“The impacts from lost fishing gear such as nets, traps, fish aggregating devices (FADs), and lines can continue to pose serious risks to the environment long after they become derelict,” said coauthor Eric Gilman, marine research scientist at Hawaii Pacific University. “In addition to ghost fishing, derelict gear can transfer toxins and invasive species, distribute microalgae that may cause harmful algal blooms, alter and damage coastal and marine habitats, disrupt navigation and other fishing activities, reduce the socioeconomic value of coastal and nearshore areas, and break into microplastics which pass through the food chain.”
Although all types of lost fishing gear can pose threats to ocean ecosystems, plastic components, which now make up a significant fraction of many gear types, create considerable concerns.
“Lightweight plastics are now present in almost all types of fishing gear because of their durability and low cost,” said Gilman. “Using weight as the means to measure the impact doesn’t substantiate the scale of the problem. In fact, if all that lost gear were fishing line, it would stretch to the moon and back more than 5 times.”
Fishing gear becomes lost for many reasons including bad weather, gear malfunctions, vandalism, snagging on bottom habitat, and other causes. So, developing solutions to this problem requires understanding the context and developing tailored solutions.
“We know there are ways to mitigate lost fishing gear,” said coauthor Jono Wilson, ocean scientist at The Nature Conservancy in California. “To protect our oceans, we need to take targeted action that starts with working together and understanding this complex problem at a local and global scale. This study is an essential first step in getting to solutions. Moving forward, we’ll be using these findings and working with a broad range of partners to find lasting, scalable ways to reduce this significant part of the plastic pollution picture. And we’ll be looking to start in those fisheries and regions that today are contributing the most.”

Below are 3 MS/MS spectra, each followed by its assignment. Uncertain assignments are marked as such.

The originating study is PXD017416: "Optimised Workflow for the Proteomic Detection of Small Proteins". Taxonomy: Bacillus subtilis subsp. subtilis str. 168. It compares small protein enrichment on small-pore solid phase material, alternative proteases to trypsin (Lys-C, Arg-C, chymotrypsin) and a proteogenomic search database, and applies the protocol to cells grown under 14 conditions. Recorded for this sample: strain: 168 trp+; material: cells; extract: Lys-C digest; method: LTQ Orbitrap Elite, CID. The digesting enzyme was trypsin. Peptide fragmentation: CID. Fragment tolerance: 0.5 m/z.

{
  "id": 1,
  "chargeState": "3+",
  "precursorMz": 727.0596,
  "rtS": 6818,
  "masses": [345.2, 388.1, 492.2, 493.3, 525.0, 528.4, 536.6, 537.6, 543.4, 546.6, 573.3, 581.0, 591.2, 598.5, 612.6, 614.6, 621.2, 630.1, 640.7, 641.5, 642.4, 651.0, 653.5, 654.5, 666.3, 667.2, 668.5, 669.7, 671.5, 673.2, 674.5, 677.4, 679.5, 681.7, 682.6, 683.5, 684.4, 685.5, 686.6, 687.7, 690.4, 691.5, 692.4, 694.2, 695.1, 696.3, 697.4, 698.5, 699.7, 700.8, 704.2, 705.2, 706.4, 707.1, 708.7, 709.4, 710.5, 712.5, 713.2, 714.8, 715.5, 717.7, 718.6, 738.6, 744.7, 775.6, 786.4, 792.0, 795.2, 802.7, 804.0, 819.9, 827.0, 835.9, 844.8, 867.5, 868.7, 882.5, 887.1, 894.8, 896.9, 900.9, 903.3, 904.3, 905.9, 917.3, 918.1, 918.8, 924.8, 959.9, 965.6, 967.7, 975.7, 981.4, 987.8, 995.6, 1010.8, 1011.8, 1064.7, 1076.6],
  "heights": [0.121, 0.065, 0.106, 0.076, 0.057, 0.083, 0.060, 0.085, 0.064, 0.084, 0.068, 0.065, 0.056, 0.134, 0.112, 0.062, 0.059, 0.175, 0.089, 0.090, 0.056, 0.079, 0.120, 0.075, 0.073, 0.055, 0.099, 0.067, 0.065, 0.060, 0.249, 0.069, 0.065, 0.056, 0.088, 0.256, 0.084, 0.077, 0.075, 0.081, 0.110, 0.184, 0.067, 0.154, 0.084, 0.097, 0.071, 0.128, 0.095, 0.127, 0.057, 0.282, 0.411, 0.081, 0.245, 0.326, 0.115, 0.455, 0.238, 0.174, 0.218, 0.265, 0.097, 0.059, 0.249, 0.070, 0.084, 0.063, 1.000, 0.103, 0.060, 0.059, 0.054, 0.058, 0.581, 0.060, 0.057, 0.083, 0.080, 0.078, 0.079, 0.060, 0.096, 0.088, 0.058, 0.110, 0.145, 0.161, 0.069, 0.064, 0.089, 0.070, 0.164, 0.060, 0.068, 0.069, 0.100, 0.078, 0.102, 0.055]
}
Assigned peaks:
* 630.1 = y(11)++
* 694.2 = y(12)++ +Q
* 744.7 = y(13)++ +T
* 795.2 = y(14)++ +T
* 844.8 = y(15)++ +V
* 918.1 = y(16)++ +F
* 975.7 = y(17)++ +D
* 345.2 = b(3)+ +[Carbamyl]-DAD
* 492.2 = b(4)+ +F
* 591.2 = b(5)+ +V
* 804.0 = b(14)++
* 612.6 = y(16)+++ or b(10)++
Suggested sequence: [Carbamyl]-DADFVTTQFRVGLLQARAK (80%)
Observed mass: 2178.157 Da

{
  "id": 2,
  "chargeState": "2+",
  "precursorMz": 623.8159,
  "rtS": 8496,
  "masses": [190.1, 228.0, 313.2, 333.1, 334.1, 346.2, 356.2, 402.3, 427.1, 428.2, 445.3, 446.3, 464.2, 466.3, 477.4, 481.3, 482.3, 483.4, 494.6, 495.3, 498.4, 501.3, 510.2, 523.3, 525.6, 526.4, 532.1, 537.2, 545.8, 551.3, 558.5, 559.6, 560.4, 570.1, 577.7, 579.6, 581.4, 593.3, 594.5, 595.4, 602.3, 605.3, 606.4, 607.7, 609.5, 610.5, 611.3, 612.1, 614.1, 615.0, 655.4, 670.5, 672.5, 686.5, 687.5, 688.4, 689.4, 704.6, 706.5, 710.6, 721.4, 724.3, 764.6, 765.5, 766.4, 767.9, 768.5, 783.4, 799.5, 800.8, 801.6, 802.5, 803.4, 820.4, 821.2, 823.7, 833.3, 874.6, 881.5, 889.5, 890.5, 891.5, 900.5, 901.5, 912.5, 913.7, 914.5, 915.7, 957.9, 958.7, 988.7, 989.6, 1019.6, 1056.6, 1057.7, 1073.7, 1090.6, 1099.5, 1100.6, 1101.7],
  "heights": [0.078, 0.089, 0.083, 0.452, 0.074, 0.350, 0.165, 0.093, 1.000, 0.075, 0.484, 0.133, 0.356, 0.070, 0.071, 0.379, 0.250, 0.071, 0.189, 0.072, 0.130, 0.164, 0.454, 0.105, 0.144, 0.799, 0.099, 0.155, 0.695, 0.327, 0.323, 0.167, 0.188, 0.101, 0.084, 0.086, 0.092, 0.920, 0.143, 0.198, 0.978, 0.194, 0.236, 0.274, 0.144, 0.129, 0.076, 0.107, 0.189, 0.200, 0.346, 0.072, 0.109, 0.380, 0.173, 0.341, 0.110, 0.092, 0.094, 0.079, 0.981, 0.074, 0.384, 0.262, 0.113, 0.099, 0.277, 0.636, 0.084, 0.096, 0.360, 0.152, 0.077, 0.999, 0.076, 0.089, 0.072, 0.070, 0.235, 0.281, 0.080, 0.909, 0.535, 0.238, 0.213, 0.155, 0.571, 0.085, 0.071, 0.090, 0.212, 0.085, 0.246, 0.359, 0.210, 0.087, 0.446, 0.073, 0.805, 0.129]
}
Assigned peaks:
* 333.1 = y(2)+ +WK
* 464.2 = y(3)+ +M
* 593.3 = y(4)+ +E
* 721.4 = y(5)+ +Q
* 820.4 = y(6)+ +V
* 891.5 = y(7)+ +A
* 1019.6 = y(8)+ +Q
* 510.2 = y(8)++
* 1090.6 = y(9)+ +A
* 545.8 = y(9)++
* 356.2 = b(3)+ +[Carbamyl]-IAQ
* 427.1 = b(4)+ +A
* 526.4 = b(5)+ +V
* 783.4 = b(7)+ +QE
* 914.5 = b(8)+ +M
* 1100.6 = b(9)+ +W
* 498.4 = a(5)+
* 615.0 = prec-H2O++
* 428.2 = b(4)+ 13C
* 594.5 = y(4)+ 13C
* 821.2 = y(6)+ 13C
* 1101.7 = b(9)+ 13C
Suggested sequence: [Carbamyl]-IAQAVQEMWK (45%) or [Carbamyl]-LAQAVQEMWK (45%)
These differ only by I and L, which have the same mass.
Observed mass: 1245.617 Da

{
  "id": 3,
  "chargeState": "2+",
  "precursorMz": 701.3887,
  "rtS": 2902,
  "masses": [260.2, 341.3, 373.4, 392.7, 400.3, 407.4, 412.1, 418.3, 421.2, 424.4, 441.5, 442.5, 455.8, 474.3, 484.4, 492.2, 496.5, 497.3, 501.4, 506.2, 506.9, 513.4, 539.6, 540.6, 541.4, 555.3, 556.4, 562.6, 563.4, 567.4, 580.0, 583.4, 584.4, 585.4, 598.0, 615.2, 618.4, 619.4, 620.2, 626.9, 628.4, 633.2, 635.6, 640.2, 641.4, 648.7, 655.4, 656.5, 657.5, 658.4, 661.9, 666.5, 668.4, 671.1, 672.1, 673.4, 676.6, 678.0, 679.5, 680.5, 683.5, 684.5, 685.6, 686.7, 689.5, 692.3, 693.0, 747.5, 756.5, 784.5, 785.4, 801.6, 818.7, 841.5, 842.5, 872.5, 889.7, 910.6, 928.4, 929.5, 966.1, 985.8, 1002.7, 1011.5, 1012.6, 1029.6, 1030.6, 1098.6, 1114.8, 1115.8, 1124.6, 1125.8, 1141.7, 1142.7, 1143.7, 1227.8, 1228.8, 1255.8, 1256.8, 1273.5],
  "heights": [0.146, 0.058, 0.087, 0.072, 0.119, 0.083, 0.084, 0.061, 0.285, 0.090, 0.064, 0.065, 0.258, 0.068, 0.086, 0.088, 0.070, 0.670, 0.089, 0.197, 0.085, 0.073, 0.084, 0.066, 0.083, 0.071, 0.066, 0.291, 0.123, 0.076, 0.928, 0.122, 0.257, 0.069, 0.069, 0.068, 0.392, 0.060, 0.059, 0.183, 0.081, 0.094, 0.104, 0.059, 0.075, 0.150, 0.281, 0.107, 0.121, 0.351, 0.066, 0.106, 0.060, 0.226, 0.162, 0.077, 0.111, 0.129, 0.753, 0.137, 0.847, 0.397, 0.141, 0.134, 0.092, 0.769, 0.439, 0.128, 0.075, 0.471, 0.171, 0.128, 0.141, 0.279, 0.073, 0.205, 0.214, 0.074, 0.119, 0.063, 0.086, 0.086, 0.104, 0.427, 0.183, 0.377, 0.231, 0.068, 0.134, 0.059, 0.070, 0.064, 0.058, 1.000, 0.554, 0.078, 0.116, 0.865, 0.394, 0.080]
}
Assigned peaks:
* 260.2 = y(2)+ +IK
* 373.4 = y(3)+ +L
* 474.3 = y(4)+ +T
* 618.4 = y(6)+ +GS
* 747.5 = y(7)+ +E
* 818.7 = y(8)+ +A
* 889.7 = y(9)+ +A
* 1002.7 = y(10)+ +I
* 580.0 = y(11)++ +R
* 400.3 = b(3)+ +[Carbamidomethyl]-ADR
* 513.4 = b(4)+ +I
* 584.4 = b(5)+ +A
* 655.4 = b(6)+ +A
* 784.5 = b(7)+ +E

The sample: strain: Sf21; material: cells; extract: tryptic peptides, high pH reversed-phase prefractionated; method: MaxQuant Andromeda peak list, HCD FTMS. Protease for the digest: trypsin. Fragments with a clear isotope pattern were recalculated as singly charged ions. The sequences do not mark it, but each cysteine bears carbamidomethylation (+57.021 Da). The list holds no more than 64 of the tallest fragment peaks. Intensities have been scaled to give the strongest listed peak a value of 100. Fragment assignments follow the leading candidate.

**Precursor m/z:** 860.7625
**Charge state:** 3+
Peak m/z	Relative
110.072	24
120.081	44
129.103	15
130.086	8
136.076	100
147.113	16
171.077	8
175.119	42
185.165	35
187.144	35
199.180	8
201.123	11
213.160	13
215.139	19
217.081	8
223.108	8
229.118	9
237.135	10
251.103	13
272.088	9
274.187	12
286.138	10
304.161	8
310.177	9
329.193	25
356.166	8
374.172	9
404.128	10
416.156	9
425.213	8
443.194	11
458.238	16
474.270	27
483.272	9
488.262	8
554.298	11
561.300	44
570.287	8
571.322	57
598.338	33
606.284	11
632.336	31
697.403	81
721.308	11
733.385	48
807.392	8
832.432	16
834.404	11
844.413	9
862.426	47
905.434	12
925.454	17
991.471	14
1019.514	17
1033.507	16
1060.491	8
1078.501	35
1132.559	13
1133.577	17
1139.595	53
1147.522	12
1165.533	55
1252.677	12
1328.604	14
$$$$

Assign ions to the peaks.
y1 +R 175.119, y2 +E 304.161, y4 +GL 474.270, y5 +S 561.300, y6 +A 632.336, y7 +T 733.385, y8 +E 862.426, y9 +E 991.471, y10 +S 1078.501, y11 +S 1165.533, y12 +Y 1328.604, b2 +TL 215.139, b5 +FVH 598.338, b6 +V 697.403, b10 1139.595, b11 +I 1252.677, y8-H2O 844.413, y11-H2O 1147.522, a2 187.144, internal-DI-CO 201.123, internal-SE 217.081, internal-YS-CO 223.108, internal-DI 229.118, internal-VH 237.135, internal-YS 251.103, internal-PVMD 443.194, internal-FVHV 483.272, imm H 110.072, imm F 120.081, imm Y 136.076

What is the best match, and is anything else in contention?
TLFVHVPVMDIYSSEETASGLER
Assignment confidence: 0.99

Chris Voss, President of the Commercial Fishermen of Santa Barbara has been leading fishing gear cleanup efforts off the coast of California, “Losing gear is the last thing a fisherman wants to do. We believe smart and sometimes simple strategies can be developed to reduce gear loss. By working together, constructive steps can be taken to minimize this loss and the resulting impact; fisherman want and need to be a part of this equation.”
How fast and how far these solutions can be implemented will determine whether people can stem the tide of plastic pollution and environmental degradation of the ocean.
The Nature Conservancy is a global conservation organization dedicated to conserving the lands and waters on which all life depends. Guided by science, we create innovative, on-the-ground solutions to our world’s toughest challenges so that nature and people can thrive together. We are tackling climate change, conserving lands, waters and oceans at an unprecedented scale, providing food and water sustainably and helping make cities more sustainable. Working in 76 countries and territories—37 by direct conservation impact and 39 through partners—we use a collaborative approach that engages local communities, governments, the private sector, and other partners. To learn more, visit www.nature.org or follow @nature_press on Twitter.